I've been blogging for a decade--sometimes I'm better at posting and sometimes I'm worse, but when I'm worse it's inevitably because I've been saying: "I should post about that" a lot without posting. That and the sheer energy of essay writing can feel overwhelming when, say, you're on a book tour. This is where Twitter tends to come in, for me.
Blogging is not a dying art, really. It's just that most of the people who wanted to do it did it and are still doing it in their own sections of the internet or started and couldn't maintain it. New bloggers go for shorter and shorter posts, but there are still new Big Bloggers that crop up. It's just that, like any industry, the boom is over, and now it's tough to break in.
Which is all to say that I've been thinking about this series of essays all night and into the morning. So I'm going to post about it instead of idly Tweeting at midnight. Because it's a habit and you have to maintain it or it goes away. The piece is about The Office and actual management dynamics. Because the author is a genius but very bad at tagging (hey, me too, tagging is boring) and/or interlinking a series of essays, I will now pull them all together nicely for you.
The Gervais Principle: Part I
Part II: Posturetalk, Powertalk, Gametalk and Babytalk
Part III: The Curse of Development
Part IV: Wonderful Human Beings
Don't say I never did nothing for you, because this is sheer genius-level stuff. It's also one of those beautiful things that comes out of blogs--this isn't long enough to be a book, and in a magazine only a certain section of people would even read it--and it's too long for a magazine, really. But blogs give us these gems sometimes, and it blows me away.
So yes, this is about how actual offices work, actual companies, and it gives terminology to a very observable phenomenon. (Companies are run by sociopaths, managed by the clueless, and staffed by losers--not in the sense of them being social or psychological losers, but in the sense of having entered into a losing economic proposition, ie wage work, in order to obtain safety and benefits while finding life meaning elsewhere. All companies need the clueless section, but when it swells, as it inevitably does, to make up the mass of the company, the losers and the sociopaths depart for other shores, leaving a wreck behind to stutter along.) It also makes me realize why Jim is the most emotionally affecting character on the show--he is the only one who is becoming, rather than in a holding pattern. Ryan, too, I suppose, but Ryan is awful while Jim is a becoming labrador of a person. So whether he will become a player is interesting in a way that Ryan is not, because Ryan is all about being a player. Anyway.
The essay is also about how social capital is traded, a subject endlessly fascinating to me, and endlessly relevant to the blogosphere, which basically runs on social capital without personal presence/charisma to provide lighter fluid for it. Also, given the geek obsession with reputation economies, social capital in the geek world is almost on a level with actual capital at this point. Rao says all of this better than I, and it's his riff, so just go read it.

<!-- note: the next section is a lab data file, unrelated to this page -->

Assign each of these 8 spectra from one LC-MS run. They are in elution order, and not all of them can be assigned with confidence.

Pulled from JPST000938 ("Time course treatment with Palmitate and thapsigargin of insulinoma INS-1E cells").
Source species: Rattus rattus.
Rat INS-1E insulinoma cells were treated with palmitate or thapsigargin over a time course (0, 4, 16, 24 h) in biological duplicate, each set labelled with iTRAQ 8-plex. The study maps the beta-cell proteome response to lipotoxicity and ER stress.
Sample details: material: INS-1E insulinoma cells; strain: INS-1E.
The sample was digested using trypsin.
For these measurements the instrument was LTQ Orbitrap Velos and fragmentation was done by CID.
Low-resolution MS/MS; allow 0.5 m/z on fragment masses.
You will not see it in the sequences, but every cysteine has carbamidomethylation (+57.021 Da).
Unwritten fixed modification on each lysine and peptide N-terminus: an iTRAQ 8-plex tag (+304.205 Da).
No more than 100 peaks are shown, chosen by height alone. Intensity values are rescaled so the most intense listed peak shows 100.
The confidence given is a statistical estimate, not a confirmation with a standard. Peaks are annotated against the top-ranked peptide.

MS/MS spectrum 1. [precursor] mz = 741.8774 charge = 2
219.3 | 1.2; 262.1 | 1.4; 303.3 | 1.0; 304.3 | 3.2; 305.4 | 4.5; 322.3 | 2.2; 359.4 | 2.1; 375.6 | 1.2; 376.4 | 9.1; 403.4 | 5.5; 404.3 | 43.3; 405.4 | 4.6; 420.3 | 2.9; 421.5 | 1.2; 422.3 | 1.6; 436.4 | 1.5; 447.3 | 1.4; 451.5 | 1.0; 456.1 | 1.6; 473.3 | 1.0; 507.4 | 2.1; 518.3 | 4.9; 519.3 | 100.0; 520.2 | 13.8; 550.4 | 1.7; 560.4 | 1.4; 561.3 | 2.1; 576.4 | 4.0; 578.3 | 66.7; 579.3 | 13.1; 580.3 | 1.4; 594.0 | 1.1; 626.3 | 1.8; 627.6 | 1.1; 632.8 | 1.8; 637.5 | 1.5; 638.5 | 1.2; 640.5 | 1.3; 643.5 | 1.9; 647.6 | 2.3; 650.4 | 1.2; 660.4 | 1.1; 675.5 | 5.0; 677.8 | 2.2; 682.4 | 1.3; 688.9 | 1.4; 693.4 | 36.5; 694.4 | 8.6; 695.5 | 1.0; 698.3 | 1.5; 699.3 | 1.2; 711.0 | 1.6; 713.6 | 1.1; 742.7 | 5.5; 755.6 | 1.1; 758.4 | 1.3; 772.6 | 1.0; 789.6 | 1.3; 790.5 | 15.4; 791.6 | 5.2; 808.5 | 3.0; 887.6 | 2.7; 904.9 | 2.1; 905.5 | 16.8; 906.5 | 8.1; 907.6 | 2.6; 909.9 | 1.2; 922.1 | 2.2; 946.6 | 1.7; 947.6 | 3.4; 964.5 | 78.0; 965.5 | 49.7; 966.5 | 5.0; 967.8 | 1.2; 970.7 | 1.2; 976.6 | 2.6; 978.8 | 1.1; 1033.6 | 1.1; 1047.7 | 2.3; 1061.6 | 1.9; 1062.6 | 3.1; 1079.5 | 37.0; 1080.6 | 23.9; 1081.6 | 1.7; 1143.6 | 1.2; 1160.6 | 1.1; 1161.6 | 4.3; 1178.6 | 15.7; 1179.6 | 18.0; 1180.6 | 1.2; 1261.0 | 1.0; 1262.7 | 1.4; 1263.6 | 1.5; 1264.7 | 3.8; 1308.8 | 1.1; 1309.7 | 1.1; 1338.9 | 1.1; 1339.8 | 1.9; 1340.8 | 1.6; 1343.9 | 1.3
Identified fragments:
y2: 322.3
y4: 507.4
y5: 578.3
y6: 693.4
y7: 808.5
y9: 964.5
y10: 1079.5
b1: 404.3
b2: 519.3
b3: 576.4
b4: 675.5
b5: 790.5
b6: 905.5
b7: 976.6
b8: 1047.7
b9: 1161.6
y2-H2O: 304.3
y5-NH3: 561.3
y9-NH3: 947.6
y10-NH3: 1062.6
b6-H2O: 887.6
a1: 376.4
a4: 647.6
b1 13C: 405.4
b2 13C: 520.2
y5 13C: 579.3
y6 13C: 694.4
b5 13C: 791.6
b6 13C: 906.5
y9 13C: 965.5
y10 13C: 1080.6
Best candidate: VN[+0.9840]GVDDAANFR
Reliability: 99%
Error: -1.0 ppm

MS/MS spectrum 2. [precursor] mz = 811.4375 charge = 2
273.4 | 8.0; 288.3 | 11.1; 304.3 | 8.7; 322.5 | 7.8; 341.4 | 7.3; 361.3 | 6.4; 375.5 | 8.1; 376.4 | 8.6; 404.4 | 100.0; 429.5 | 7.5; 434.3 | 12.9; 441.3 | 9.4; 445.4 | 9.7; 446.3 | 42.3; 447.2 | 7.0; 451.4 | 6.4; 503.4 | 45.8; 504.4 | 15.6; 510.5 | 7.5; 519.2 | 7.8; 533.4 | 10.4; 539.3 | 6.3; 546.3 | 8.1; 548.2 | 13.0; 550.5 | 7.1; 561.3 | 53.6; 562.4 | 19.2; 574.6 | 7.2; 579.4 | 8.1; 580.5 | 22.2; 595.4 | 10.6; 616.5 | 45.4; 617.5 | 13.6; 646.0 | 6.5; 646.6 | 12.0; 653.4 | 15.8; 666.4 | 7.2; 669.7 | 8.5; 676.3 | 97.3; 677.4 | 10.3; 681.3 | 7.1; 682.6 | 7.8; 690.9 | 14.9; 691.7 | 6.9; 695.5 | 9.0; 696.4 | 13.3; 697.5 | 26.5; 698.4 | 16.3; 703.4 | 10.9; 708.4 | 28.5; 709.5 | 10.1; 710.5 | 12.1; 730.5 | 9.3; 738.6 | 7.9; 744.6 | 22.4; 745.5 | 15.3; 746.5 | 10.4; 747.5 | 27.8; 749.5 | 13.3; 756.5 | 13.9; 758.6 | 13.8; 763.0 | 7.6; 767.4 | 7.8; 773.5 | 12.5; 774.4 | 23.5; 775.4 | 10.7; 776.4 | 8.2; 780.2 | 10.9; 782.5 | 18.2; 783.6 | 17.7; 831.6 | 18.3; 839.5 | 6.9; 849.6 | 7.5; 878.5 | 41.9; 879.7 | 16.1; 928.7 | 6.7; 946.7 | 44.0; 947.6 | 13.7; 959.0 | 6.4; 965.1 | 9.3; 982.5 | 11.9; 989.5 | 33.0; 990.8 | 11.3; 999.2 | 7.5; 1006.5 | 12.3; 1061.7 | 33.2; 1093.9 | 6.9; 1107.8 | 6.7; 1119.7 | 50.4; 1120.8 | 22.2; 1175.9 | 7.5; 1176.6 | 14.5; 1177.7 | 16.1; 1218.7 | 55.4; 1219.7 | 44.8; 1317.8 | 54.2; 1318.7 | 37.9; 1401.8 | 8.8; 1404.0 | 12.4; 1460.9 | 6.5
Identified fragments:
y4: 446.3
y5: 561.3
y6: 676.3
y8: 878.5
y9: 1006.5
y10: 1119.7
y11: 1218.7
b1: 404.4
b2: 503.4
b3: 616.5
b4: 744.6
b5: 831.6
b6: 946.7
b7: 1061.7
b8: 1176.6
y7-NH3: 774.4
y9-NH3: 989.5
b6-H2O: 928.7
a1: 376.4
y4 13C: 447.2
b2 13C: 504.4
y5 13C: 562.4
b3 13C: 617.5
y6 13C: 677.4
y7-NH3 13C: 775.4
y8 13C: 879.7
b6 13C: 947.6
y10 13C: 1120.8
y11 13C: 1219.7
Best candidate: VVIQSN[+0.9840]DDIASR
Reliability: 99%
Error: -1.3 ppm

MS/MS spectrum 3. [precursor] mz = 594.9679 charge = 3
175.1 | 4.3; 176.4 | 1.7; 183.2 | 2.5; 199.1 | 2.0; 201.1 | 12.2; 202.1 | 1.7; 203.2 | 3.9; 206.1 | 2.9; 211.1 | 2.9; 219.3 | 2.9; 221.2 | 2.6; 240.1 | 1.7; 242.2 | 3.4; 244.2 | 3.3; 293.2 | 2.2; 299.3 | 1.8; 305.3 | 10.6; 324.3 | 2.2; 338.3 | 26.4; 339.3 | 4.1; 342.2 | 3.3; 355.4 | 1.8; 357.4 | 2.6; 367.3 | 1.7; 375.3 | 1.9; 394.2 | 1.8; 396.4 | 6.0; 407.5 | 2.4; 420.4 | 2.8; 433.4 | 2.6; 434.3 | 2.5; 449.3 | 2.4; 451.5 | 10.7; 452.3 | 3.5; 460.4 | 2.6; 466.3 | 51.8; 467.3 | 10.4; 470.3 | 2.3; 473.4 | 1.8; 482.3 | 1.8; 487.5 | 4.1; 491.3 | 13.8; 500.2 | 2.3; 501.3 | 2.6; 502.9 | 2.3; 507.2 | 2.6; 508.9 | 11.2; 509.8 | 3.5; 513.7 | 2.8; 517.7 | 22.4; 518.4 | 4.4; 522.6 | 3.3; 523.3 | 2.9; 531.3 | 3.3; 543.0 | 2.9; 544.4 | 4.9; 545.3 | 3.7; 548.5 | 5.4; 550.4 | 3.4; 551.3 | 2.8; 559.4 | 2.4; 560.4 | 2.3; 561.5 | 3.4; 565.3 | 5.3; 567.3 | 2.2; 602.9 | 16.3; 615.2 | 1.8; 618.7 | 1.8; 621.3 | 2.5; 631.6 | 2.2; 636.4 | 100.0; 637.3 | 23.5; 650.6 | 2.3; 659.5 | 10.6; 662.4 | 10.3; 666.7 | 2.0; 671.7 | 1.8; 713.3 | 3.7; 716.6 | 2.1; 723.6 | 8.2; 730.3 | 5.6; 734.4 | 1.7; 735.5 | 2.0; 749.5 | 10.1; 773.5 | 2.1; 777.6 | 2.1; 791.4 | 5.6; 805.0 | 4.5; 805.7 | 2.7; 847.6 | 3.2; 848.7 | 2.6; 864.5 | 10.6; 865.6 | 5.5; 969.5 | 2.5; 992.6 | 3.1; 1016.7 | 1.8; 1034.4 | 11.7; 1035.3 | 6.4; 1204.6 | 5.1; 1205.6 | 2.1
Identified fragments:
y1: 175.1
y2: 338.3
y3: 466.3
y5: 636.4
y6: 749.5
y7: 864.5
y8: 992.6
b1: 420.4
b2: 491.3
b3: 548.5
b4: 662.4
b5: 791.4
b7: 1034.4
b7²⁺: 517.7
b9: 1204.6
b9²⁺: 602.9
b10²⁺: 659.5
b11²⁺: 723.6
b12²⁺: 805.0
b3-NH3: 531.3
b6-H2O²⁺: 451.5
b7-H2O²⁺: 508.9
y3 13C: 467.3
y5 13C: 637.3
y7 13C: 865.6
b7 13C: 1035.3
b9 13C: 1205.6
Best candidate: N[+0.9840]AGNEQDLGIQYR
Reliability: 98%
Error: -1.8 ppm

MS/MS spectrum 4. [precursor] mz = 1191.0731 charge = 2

And then come back and think about how terrifyingly applicable this is to the Borders situation.
Seen through Rao's lens, this sad and compelling article is a textbook rundown of how a company that started out with sociopaths (founders) and losers (people willing to work low-wage jobs in order to be involved with books on some level and have that Empire Records style community, to make that bad economic but good social bargain) was eaten from the inside by the high-performing clueless until there was nothing left, not even a bargain for losers to make.
I find myself wondering how it applies to my world--which is ostensibly made up of many sociopaths (authors) working in isolation and then outsourcing all production to a (hopefully benevolent, sometimes not) company or companies (which have their own pyramids). But at cons I often feel that we are a distributed work team, and our product is science fiction and fantasy as a genre, as a whole. In which case, where do each of us fall in that joke-but-not-really-a-joke pyramid? Is it even applicable to us, given that we are independent contractors (yet also employed by huge corporations to greater and lesser extents depending on the number and depth of contracts at hand).
I suppose it's easy for me to find this kind of analysis fascinating instead of chilling because I'm lucky enough to not work in an office environment. But how humans behave is never not interesting, and I do so love connecting television and movies to the mythic and the real.
I'm curious what you all think of it, both in terms of the text of The Office and of Real Life (tm), and if you're an author, how you think it applies to our sphere.